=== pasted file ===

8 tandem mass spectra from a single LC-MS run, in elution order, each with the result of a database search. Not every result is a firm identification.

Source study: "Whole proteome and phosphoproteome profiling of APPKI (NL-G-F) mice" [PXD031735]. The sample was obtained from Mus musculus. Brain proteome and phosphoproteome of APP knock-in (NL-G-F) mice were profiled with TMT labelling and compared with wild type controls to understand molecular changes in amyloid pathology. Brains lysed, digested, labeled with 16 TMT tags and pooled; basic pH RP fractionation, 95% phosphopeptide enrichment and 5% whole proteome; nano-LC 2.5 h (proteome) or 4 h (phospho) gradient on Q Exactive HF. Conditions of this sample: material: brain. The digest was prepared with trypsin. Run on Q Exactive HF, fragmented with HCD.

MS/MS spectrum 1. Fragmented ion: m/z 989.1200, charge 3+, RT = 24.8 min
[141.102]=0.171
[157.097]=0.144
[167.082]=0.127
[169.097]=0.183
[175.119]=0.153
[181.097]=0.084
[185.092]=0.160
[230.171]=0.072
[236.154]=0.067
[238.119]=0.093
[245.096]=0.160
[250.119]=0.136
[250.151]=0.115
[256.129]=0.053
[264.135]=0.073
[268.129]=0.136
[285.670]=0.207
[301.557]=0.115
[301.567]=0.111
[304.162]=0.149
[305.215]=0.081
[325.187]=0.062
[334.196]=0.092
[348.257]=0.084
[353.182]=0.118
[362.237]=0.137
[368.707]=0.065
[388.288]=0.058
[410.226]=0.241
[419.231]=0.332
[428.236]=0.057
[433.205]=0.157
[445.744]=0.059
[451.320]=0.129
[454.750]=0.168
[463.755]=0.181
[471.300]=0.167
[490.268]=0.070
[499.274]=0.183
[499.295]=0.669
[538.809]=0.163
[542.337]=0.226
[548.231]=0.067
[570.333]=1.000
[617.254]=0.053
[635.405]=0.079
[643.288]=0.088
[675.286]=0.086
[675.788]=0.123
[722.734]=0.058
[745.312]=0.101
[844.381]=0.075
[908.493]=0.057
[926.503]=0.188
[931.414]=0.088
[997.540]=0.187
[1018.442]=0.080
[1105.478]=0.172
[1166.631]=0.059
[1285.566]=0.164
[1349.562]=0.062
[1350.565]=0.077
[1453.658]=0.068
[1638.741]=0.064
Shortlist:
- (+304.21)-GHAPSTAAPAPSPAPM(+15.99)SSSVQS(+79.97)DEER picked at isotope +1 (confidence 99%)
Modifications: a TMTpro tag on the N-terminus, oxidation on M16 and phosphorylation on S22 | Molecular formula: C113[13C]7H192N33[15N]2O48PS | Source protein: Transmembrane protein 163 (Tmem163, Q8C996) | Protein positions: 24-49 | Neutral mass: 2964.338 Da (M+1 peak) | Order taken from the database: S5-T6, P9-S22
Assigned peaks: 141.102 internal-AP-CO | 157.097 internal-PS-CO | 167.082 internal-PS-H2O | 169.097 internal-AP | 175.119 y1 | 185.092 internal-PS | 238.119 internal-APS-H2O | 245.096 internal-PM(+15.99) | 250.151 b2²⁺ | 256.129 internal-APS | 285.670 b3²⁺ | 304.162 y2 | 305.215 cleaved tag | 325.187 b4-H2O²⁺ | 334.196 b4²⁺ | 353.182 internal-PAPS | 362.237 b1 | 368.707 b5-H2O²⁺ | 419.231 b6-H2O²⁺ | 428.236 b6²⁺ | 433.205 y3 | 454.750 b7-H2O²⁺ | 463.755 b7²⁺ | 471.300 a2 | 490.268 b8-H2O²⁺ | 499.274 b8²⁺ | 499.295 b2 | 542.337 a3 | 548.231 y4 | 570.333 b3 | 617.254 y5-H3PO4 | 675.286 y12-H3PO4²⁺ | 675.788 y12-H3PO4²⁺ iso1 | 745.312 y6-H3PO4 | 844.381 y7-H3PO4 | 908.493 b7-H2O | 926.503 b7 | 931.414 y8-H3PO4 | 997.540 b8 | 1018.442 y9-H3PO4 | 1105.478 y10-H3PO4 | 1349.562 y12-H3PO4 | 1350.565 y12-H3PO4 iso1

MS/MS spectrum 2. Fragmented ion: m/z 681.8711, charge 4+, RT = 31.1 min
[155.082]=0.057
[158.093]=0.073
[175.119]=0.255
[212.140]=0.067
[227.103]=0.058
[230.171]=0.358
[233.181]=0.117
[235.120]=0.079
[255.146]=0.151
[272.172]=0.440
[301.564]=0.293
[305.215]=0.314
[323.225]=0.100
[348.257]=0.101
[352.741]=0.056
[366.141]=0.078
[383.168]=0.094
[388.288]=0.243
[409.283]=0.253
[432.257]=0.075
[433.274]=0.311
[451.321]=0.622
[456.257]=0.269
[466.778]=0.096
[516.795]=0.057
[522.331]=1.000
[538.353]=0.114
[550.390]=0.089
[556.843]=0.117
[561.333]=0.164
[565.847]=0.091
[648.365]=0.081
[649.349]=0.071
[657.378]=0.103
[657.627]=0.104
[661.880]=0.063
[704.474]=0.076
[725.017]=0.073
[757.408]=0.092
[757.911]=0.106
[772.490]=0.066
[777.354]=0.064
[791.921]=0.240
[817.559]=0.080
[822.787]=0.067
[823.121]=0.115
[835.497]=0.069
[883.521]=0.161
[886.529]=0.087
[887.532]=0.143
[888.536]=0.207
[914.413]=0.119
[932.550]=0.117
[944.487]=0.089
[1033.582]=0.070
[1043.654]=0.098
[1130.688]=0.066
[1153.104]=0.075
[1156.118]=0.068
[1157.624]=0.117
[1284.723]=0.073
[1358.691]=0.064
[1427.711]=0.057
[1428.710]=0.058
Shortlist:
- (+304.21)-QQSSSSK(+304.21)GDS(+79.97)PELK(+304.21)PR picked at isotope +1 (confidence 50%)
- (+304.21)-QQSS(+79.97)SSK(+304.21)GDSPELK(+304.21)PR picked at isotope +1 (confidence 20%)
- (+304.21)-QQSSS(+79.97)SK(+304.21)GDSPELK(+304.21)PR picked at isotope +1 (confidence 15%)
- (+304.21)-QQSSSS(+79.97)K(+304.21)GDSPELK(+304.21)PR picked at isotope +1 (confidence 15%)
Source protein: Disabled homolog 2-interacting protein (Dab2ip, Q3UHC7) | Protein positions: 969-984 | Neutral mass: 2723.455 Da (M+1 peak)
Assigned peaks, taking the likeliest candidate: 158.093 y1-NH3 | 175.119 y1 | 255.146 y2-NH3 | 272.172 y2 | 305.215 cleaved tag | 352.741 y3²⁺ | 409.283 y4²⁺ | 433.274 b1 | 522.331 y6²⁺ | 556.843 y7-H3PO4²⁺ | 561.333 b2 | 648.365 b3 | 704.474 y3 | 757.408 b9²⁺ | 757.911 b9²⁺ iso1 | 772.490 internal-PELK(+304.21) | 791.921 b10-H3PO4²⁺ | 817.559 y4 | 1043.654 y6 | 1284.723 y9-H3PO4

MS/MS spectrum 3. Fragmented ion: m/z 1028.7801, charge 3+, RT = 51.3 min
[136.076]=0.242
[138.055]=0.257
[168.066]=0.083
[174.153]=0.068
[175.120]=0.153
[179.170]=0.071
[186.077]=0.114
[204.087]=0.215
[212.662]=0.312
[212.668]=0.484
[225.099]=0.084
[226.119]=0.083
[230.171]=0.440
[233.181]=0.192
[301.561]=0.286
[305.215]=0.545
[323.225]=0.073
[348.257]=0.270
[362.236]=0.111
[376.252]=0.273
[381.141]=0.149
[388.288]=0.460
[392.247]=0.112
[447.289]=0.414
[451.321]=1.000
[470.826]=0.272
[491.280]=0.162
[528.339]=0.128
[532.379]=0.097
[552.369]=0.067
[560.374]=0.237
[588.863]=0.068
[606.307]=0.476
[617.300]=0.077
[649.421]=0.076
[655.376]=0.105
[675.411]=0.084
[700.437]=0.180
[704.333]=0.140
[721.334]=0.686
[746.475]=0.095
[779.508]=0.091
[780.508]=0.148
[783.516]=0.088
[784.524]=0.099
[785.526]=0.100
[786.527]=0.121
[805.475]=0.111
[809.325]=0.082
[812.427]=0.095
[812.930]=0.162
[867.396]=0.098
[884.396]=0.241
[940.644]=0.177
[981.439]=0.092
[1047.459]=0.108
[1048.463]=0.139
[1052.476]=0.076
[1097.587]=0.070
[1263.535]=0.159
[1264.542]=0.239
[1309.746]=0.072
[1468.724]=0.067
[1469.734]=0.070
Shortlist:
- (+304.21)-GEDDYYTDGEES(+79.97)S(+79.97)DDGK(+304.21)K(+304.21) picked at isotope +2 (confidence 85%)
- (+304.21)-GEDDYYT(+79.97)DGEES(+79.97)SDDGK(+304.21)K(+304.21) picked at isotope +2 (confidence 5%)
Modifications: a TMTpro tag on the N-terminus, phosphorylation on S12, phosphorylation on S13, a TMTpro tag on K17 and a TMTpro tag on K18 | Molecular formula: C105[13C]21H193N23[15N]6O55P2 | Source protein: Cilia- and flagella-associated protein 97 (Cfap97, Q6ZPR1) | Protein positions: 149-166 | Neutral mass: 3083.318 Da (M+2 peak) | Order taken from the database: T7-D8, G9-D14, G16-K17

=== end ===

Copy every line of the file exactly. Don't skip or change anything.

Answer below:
8 tandem mass spectra from a single LC-MS run, in elution order, each with the result of a database search. Not every result is a firm identification.

Source study: "Whole proteome and phosphoproteome profiling of APPKI (NL-G-F) mice" [PXD031735]. The sample was obtained from Mus musculus. Brain proteome and phosphoproteome of APP knock-in (NL-G-F) mice were profiled with TMT labelling and compared with wild type controls to understand molecular changes in amyloid pathology. Brains lysed, digested, labeled with 16 TMT tags and pooled; basic pH RP fractionation, 95% phosphopeptide enrichment and 5% whole proteome; nano-LC 2.5 h (proteome) or 4 h (phospho) gradient on Q Exactive HF. Conditions of this sample: material: brain. The digest was prepared with trypsin. Run on Q Exactive HF, fragmented with HCD.

MS/MS spectrum 1. Fragmented ion: m/z 989.1200, charge 3+, RT = 24.8 min
[141.102]=0.171
[157.097]=0.144
[167.082]=0.127
[169.097]=0.183
[175.119]=0.153
[181.097]=0.084
[185.092]=0.160
[230.171]=0.072
[236.154]=0.067
[238.119]=0.093
[245.096]=0.160
[250.119]=0.136
[250.151]=0.115
[256.129]=0.053
[264.135]=0.073
[268.129]=0.136
[285.670]=0.207
[301.557]=0.115
[301.567]=0.111
[304.162]=0.149
[305.215]=0.081
[325.187]=0.062
[334.196]=0.092
[348.257]=0.084
[353.182]=0.118
[362.237]=0.137
[368.707]=0.065
[388.288]=0.058
[410.226]=0.241
[419.231]=0.332
[428.236]=0.057
[433.205]=0.157
[445.744]=0.059
[451.320]=0.129
[454.750]=0.168
[463.755]=0.181
[471.300]=0.167
[490.268]=0.070
[499.274]=0.183
[499.295]=0.669
[538.809]=0.163
[542.337]=0.226
[548.231]=0.067
[570.333]=1.000
[617.254]=0.053
[635.405]=0.079
[643.288]=0.088
[675.286]=0.086
[675.788]=0.123
[722.734]=0.058
[745.312]=0.101
[844.381]=0.075
[908.493]=0.057
[926.503]=0.188
[931.414]=0.088
[997.540]=0.187
[1018.442]=0.080
[1105.478]=0.172
[1166.631]=0.059
[1285.566]=0.164
[1349.562]=0.062
[1350.565]=0.077
[1453.658]=0.068
[1638.741]=0.064
Shortlist:
- (+304.21)-GHAPSTAAPAPSPAPM(+15.99)SSSVQS(+79.97)DEER picked at isotope +1 (confidence 99%)
Modifications: a TMTpro tag on the N-terminus, oxidation on M16 and phosphorylation on S22 | Molecular formula: C113[13C]7H192N33[15N]2O48PS | Source protein: Transmembrane protein 163 (Tmem163, Q8C996) | Protein positions: 24-49 | Neutral mass: 2964.338 Da (M+1 peak) | Order taken from the database: S5-T6, P9-S22
Assigned peaks: 141.102 internal-AP-CO | 157.097 internal-PS-CO | 167.082 internal-PS-H2O | 169.097 internal-AP | 175.119 y1 | 185.092 internal-PS | 238.119 internal-APS-H2O | 245.096 internal-PM(+15.99) | 250.151 b2²⁺ | 256.129 internal-APS | 285.670 b3²⁺ | 304.162 y2 | 305.215 cleaved tag | 325.187 b4-H2O²⁺ | 334.196 b4²⁺ | 353.182 internal-PAPS | 362.237 b1 | 368.707 b5-H2O²⁺ | 419.231 b6-H2O²⁺ | 428.236 b6²⁺ | 433.205 y3 | 454.750 b7-H2O²⁺ | 463.755 b7²⁺ | 471.300 a2 | 490.268 b8-H2O²⁺ | 499.274 b8²⁺ | 499.295 b2 | 542.337 a3 | 548.231 y4 | 570.333 b3 | 617.254 y5-H3PO4 | 675.286 y12-H3PO4²⁺ | 675.788 y12-H3PO4²⁺ iso1 | 745.312 y6-H3PO4 | 844.381 y7-H3PO4 | 908.493 b7-H2O | 926.503 b7 | 931.414 y8-H3PO4 | 997.540 b8 | 1018.442 y9-H3PO4 | 1105.478 y10-H3PO4 | 1349.562 y12-H3PO4 | 1350.565 y12-H3PO4 iso1

MS/MS spectrum 2. Fragmented ion: m/z 681.8711, charge 4+, RT = 31.1 min
[155.082]=0.057
[158.093]=0.073
[175.119]=0.255
[212.140]=0.067
[227.103]=0.058
[230.171]=0.358
[233.181]=0.117
[235.120]=0.079
[255.146]=0.151
[272.172]=0.440
[301.564]=0.293
[305.215]=0.314
[323.225]=0.100
[348.257]=0.101
[352.741]=0.056
[366.141]=0.078
[383.168]=0.094
[388.288]=0.243
[409.283]=0.253
[432.257]=0.075
[433.274]=0.311
[451.321]=0.622
[456.257]=0.269
[466.778]=0.096
[516.795]=0.057
[522.331]=1.000
[538.353]=0.114
[550.390]=0.089
[556.843]=0.117
[561.333]=0.164
[565.847]=0.091
[648.365]=0.081
[649.349]=0.071
[657.378]=0.103
[657.627]=0.104
[661.880]=0.063
[704.474]=0.076
[725.017]=0.073
[757.408]=0.092
[757.911]=0.106
[772.490]=0.066
[777.354]=0.064
[791.921]=0.240
[817.559]=0.080
[822.787]=0.067
[823.121]=0.115
[835.497]=0.069
[883.521]=0.161
[886.529]=0.087
[887.532]=0.143
[888.536]=0.207
[914.413]=0.119
[932.550]=0.117
[944.487]=0.089
[1033.582]=0.070
[1043.654]=0.098
[1130.688]=0.066
[1153.104]=0.075
[1156.118]=0.068
[1157.624]=0.117
[1284.723]=0.073
[1358.691]=0.064
[1427.711]=0.057
[1428.710]=0.058
Shortlist:
- (+304.21)-QQSSSSK(+304.21)GDS(+79.97)PELK(+304.21)PR picked at isotope +1 (confidence 50%)
- (+304.21)-QQSS(+79.97)SSK(+304.21)GDSPELK(+304.21)PR picked at isotope +1 (confidence 20%)
- (+304.21)-QQSSS(+79.97)SK(+304.21)GDSPELK(+304.21)PR picked at isotope +1 (confidence 15%)
- (+304.21)-QQSSSS(+79.97)K(+304.21)GDSPELK(+304.21)PR picked at isotope +1 (confidence 15%)
Source protein: Disabled homolog 2-interacting protein (Dab2ip, Q3UHC7) | Protein positions: 969-984 | Neutral mass: 2723.455 Da (M+1 peak)
Assigned peaks, taking the likeliest candidate: 158.093 y1-NH3 | 175.119 y1 | 255.146 y2-NH3 | 272.172 y2 | 305.215 cleaved tag | 352.741 y3²⁺ | 409.283 y4²⁺ | 433.274 b1 | 522.331 y6²⁺ | 556.843 y7-H3PO4²⁺ | 561.333 b2 | 648.365 b3 | 704.474 y3 | 757.408 b9²⁺ | 757.911 b9²⁺ iso1 | 772.490 internal-PELK(+304.21) | 791.921 b10-H3PO4²⁺ | 817.559 y4 | 1043.654 y6 | 1284.723 y9-H3PO4

MS/MS spectrum 3. Fragmented ion: m/z 1028.7801, charge 3+, RT = 51.3 min
[136.076]=0.242
[138.055]=0.257
[168.066]=0.083
[174.153]=0.068
[175.120]=0.153
[179.170]=0.071
[186.077]=0.114
[204.087]=0.215
[212.662]=0.312
[212.668]=0.484
[225.099]=0.084
[226.119]=0.083
[230.171]=0.440
[233.181]=0.192
[301.561]=0.286
[305.215]=0.545
[323.225]=0.073
[348.257]=0.270
[362.236]=0.111
[376.252]=0.273
[381.141]=0.149
[388.288]=0.460
[392.247]=0.112
[447.289]=0.414
[451.321]=1.000
[470.826]=0.272
[491.280]=0.162
[528.339]=0.128
[532.379]=0.097
[552.369]=0.067
[560.374]=0.237
[588.863]=0.068
[606.307]=0.476
[617.300]=0.077
[649.421]=0.076
[655.376]=0.105
[675.411]=0.084
[700.437]=0.180
[704.333]=0.140
[721.334]=0.686
[746.475]=0.095
[779.508]=0.091
[780.508]=0.148
[783.516]=0.088
[784.524]=0.099
[785.526]=0.100
[786.527]=0.121
[805.475]=0.111
[809.325]=0.082
[812.427]=0.095
[812.930]=0.162
[867.396]=0.098
[884.396]=0.241
[940.644]=0.177
[981.439]=0.092
[1047.459]=0.108
[1048.463]=0.139
[1052.476]=0.076
[1097.587]=0.070
[1263.535]=0.159
[1264.542]=0.239
[1309.746]=0.072
[1468.724]=0.067
[1469.734]=0.070
Shortlist:
- (+304.21)-GEDDYYTDGEES(+79.97)S(+79.97)DDGK(+304.21)K(+304.21) picked at isotope +2 (confidence 85%)
- (+304.21)-GEDDYYT(+79.97)DGEES(+79.97)SDDGK(+304.21)K(+304.21) picked at isotope +2 (confidence 5%)
Modifications: a TMTpro tag on the N-terminus, phosphorylation on S12, phosphorylation on S13, a TMTpro tag on K17 and a TMTpro tag on K18 | Molecular formula: C105[13C]21H193N23[15N]6O55P2 | Source protein: Cilia- and flagella-associated protein 97 (Cfap97, Q6ZPR1) | Protein positions: 149-166 | Neutral mass: 3083.318 Da (M+2 peak) | Order taken from the database: T7-D8, G9-D14, G16-K17